|"Being Mary Jane" on BET|
Black women like to pretend that our shit doesn't stink.
But it does. Just like every other human being on this earth.
I love Being Mary Jane because it shows women of color as human beings. The ups, the downs. The good AND the bad. The glorious successes, and the hot ass messes. ALL OF IT.
BMJ requires that you check your respectability politics at the door. It reminds you that Claire Huxtable took a fart, and that Michelle Obama thought long and hard about how she could possibly mother Sasha and Malia in the White House before she told Barack it was okay to follow through on his Presidential hopes. Or maybe she didn't? And she had to figure that ish out on the fly. For all of that, BMJ also reminds us that Michelle thought long and hard about pressing pause on her own career to stand by her man and be First Lady. I mean, what brilliant career woman wants to be the national trophy wife? BMJ reminds us that for all the good love and spirits and gift giving Oprah puts into the world she probably made some unsavory business decisions to get where she is. It reminds us that our mothers are not the flawless amazing superheros that we would like to make them out to be, but that doesn't mean we love and honor them any less.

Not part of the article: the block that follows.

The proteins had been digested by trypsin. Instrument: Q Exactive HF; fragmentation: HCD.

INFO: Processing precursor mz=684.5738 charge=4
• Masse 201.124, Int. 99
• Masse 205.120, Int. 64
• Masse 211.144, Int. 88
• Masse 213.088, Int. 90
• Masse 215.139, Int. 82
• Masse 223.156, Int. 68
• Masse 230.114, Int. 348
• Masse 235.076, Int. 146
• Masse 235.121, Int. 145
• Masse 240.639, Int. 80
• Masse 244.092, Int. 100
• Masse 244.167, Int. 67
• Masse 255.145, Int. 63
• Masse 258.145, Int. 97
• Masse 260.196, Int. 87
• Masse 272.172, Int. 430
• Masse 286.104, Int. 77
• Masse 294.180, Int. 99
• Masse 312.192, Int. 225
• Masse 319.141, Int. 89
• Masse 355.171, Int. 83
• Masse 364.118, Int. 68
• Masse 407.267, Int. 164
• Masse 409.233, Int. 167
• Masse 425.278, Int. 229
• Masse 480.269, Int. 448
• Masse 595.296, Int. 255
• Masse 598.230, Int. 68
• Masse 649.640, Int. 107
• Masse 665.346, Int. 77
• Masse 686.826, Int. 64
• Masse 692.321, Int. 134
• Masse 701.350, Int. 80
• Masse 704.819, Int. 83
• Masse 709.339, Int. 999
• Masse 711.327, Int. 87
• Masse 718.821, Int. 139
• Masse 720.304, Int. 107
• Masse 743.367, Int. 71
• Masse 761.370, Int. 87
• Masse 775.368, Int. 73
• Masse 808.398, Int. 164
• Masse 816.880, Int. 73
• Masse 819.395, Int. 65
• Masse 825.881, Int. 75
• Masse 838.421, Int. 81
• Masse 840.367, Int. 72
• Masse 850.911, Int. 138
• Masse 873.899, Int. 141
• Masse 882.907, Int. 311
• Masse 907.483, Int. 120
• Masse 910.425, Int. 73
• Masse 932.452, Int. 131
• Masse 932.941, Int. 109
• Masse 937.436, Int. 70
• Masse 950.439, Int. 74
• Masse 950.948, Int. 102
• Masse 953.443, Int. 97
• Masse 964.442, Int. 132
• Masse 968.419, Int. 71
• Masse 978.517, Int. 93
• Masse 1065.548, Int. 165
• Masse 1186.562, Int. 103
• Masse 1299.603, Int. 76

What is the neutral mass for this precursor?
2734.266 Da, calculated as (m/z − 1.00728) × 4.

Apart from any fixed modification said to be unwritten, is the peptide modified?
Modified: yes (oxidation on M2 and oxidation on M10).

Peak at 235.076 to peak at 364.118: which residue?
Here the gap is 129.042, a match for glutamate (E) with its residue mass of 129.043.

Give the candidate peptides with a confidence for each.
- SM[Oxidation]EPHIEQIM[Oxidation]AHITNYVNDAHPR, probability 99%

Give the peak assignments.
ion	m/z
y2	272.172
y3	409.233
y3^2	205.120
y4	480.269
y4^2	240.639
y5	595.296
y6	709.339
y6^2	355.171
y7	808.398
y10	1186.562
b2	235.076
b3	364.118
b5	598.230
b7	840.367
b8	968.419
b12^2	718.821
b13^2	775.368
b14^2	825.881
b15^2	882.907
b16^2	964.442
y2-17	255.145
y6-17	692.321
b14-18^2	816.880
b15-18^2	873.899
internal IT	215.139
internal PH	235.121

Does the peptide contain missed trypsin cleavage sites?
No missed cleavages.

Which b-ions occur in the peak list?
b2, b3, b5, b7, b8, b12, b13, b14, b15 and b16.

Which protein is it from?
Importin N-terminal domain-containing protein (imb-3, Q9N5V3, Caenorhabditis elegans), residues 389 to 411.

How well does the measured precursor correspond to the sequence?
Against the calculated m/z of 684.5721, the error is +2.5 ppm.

Yes, mama's can do wrong. Sisters can do wrong. Aunties and friends can do wrong. We, black women can do wrong. And that is okay. Because we are human.
BMJ is not for every one, and this whole "I am Mary Jane..." advertising campaign they have going has me raising a side eye after every episode.
Because I am not Mary Jane. Mary Jane is not, and should not be a representative for all black American women. Every public image of a black woman does not and should not hold the weight of this particular race + gender + nationality combo.
I am Sydnie Liana. No one else. And yes, while my skin is brown, I subscribe to my gender's norms, and I am the descendant of slaves in this country - my personal life experiences are by no means emblematic of us all.
So this is my charge: Black women keep telling your stories, no holds barred.
I know that there are reasons respectability politics exist. REALLY GOOD REASONS. Basically every unsavory or misunderstood thing a black woman has ever done since we got off the slave ship has been held against her in the public eye. BUT, we will not ever be seen as individuals unless we keep telling our stories in numbers -- with all the nuance, flaws and imperfection that is required of living a human life.
Mara Brock Akil is doing her part. I'm attempting to do my part on this blog (though how much I publish about my personal life is an HONEST struggle.) Now, it's time to do yours... and remember, it's okay if you stink. Every body does.